The pollsters pretty much got it right for the May 2017 BC provincial election. Look at the final polls from the bigger polling firms:
Forum Research BCL 39 NDP 41 Green 17
Insights West BCL 41 NDP 41 Green 17
Mainstreet BCL 39 NDP 40 Green 20
Ipsos Reid BCL 39 NDP 40 Green 17
Angus Reid BCL 40 NDP 41 Green 15
Actual Results BCL 41 NDP 41 Green 17
With the exception of Mainstreet pegging Green support 3% higher than the actual results, all the other numbers were within 0-2% of the final results and well within the margins of error. A huge success for pollsters, especially since they (in the opinion of many voters and media pundits) “got it wrong” in predicting the 2013 BC election.
But did they get it wrong? It turns out that they may not have.
Polls of voting intention aren’t good at predicting an exact result because polls are a snapshot in time, and out of necessity are done in advance of election day. Where polls are most useful is in trend analysis. If the polls barely budge throughout the campaign, you might expect that to predict pretty well where the parties will end up. When the polls show consistent momentum for one party throughout the campaign, you might expect more people to switch their vote at the last minute, and that the party with the momentum may get more than their fair share of the undecided voters. Similarly, if a party consistently goes down during the campaign you might expect them to continue to do so on election day. In this regard, the polls did help in 2013. Below is the percentage reported for the BC Liberals from all the pollsters that publicly released two or more polls during the 2013 election:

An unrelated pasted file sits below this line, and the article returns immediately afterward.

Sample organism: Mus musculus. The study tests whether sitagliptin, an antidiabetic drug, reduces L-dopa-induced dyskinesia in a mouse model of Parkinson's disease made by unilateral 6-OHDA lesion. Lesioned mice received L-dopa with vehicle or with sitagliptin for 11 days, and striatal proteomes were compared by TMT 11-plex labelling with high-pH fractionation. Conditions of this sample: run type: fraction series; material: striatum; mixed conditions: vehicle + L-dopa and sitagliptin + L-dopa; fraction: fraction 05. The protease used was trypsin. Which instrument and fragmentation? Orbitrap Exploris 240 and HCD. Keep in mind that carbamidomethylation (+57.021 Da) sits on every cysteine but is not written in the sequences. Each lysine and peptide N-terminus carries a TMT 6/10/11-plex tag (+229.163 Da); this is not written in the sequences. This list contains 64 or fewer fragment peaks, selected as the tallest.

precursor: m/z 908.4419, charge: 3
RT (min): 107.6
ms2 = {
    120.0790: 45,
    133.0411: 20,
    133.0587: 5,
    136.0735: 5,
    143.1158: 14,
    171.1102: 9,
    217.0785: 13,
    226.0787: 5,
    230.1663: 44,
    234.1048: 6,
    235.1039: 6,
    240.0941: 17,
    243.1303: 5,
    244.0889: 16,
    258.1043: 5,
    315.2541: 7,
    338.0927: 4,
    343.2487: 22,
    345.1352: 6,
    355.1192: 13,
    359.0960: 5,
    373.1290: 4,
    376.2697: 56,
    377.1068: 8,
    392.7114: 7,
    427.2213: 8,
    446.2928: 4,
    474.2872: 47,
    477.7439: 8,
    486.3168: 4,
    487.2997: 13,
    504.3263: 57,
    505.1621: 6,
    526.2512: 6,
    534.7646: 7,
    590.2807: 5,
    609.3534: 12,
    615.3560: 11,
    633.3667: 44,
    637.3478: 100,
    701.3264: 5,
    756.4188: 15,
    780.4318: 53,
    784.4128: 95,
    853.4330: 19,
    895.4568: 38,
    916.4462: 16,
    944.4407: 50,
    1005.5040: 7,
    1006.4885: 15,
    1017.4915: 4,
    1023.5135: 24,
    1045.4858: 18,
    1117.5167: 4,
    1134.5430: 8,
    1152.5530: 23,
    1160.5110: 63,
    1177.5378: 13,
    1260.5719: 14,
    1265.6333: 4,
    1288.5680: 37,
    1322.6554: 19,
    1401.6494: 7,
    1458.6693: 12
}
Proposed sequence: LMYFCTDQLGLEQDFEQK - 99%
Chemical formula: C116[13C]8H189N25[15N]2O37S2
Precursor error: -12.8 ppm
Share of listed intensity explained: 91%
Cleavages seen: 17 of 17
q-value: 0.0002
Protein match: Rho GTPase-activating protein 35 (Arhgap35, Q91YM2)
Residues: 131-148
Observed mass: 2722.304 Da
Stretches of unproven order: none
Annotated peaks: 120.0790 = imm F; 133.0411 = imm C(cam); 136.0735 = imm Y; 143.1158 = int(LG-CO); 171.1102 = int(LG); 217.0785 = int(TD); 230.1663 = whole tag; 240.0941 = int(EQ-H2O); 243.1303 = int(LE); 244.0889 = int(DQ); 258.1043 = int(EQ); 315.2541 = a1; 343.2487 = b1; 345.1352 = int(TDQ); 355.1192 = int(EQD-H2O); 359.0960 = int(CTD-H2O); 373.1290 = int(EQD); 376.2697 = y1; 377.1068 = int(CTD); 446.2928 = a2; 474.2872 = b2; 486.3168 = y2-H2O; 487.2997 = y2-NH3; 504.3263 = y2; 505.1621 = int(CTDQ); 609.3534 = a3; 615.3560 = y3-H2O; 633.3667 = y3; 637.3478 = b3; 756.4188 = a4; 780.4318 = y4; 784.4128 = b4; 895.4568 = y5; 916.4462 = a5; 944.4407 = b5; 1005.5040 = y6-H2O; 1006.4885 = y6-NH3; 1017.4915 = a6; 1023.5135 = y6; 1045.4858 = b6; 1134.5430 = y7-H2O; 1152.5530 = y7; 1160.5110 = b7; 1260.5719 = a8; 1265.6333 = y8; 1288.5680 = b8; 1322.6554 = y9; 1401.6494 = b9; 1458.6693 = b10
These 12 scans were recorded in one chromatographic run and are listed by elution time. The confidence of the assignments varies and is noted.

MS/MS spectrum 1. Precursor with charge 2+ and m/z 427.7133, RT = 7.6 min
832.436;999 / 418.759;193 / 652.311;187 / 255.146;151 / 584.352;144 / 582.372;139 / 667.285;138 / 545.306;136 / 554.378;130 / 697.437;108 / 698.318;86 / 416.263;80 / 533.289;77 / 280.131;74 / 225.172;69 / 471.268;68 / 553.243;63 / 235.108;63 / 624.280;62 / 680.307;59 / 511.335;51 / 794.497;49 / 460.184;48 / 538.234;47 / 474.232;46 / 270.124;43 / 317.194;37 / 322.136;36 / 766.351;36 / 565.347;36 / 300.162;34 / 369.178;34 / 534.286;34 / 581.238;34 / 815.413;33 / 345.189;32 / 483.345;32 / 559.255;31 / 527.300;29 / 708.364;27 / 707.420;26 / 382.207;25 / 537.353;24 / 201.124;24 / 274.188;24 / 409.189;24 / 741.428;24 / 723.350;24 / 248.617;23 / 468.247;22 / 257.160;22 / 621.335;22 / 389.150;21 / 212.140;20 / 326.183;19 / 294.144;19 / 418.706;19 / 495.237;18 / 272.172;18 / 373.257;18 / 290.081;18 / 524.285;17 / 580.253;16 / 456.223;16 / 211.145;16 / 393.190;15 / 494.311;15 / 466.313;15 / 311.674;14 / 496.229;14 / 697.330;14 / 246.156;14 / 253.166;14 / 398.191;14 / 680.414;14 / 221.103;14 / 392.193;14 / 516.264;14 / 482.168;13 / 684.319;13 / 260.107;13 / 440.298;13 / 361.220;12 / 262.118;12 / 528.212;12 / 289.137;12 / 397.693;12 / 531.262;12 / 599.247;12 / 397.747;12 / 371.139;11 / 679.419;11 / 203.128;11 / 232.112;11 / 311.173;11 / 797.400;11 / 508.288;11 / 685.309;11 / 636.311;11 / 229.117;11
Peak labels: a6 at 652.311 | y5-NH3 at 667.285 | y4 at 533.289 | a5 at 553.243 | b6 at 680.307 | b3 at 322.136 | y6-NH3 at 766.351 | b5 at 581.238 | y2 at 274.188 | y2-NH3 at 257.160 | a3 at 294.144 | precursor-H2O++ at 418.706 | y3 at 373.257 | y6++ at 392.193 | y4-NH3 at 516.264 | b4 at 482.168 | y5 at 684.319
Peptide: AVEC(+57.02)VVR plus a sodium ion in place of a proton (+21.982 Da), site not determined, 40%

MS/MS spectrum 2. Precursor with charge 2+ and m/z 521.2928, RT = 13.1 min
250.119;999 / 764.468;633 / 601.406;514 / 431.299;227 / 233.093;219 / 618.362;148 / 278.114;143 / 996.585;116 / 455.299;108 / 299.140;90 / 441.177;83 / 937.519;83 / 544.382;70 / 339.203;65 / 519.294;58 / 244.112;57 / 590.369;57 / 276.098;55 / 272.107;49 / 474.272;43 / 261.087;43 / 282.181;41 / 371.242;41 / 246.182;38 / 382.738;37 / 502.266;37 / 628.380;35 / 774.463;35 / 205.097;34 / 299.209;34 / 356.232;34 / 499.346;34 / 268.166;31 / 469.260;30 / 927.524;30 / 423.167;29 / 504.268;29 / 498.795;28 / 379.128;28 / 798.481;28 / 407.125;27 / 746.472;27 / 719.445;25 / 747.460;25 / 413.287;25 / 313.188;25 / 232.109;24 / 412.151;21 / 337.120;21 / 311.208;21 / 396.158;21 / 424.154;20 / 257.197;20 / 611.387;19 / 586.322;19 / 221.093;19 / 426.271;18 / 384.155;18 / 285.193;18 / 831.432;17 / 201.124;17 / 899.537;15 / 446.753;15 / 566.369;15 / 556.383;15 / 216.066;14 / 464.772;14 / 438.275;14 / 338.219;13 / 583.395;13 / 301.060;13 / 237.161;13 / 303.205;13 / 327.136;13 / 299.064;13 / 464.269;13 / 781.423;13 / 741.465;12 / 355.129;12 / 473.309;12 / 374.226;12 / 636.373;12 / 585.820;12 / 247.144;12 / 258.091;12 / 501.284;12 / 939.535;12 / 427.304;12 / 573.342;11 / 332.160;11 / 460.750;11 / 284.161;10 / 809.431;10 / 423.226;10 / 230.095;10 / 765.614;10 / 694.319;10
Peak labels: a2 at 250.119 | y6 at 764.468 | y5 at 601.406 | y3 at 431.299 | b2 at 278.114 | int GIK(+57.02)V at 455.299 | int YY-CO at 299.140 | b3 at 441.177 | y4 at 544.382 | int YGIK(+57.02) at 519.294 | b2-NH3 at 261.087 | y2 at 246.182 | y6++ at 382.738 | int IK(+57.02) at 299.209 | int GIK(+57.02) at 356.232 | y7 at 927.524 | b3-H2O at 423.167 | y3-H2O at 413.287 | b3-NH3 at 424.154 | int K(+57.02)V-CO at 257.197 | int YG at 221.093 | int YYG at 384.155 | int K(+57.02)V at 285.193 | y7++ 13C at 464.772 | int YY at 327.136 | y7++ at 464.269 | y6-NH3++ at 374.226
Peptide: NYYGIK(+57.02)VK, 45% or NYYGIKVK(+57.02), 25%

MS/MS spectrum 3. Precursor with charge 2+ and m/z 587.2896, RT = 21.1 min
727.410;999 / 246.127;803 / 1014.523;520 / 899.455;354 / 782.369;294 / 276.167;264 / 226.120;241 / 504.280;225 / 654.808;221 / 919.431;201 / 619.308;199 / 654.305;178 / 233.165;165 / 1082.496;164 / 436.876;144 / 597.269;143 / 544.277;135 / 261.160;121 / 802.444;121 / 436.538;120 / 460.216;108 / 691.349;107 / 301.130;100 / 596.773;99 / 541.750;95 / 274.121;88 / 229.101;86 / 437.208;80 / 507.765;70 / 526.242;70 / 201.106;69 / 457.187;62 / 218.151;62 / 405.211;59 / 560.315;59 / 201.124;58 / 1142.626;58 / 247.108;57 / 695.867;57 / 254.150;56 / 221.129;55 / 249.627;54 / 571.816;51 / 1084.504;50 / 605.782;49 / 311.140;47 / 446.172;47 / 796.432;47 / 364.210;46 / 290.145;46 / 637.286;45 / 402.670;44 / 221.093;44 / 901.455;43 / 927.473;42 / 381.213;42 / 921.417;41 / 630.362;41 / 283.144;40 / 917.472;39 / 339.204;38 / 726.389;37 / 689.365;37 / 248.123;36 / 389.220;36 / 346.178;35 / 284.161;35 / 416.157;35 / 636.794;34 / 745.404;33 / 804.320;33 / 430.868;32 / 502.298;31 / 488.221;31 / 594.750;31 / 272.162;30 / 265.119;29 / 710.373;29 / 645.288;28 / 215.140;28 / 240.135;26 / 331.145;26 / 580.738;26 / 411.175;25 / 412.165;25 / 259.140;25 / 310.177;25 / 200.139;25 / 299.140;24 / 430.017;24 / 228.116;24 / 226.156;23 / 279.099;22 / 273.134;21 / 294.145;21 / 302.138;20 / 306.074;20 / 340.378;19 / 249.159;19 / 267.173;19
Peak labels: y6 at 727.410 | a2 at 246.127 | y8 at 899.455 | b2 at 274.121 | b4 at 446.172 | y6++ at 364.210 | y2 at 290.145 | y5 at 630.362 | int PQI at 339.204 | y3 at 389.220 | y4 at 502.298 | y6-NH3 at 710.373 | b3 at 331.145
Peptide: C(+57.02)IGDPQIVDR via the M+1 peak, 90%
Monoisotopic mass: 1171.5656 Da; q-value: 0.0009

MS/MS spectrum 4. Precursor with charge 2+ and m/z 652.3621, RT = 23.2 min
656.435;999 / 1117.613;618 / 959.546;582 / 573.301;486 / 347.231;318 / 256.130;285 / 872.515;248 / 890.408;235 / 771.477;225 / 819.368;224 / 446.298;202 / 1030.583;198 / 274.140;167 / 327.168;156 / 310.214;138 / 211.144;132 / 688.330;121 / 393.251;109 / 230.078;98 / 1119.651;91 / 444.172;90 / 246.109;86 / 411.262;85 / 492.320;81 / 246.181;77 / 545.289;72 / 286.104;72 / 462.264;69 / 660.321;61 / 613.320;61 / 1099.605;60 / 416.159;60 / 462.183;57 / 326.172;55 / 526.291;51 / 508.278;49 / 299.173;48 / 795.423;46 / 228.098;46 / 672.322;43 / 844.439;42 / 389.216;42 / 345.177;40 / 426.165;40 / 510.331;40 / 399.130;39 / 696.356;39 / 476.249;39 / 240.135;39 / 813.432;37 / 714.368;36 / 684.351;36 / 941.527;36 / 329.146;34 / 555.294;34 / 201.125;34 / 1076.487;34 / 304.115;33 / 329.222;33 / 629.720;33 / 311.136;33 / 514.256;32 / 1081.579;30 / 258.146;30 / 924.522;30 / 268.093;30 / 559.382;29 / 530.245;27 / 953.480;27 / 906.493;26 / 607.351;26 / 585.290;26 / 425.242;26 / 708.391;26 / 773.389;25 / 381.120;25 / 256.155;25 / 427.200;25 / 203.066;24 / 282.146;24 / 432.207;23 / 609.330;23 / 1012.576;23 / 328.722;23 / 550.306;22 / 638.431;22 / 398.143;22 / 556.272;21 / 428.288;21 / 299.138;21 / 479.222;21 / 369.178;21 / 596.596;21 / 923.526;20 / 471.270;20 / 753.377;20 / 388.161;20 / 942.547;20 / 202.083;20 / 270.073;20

EKOS 28.4% 34.5%
Angus Reid 28% 31% 34% 36% 36%
Ipsos Reid 29% 35% 37% 37%
Justason 27% 31%
Forum 35% 41%
These polls were all taken at different times of the campaign, which partly explains the different numbers. However, the important thing to observe is that Liberal support stayed the same or went up in every single new poll. The Liberals never once dropped in any poll throughout the entire campaign. The pollsters disagreed about their exact levels of support, but agreed about the trend. And that trend continued after the polling stopped, with more people continuing to move to the BC Liberals in the final days of the 2013 campaign, and on election day itself. So again, the polls weren’t wrong, the trend the polls identified simply continued in the gap between the final polls and election day.
So I understand scepticism about polls predicting exact results, but I don’t look to them for that. I look to them for trend analysis, and from that perspective they are surprisingly reliable.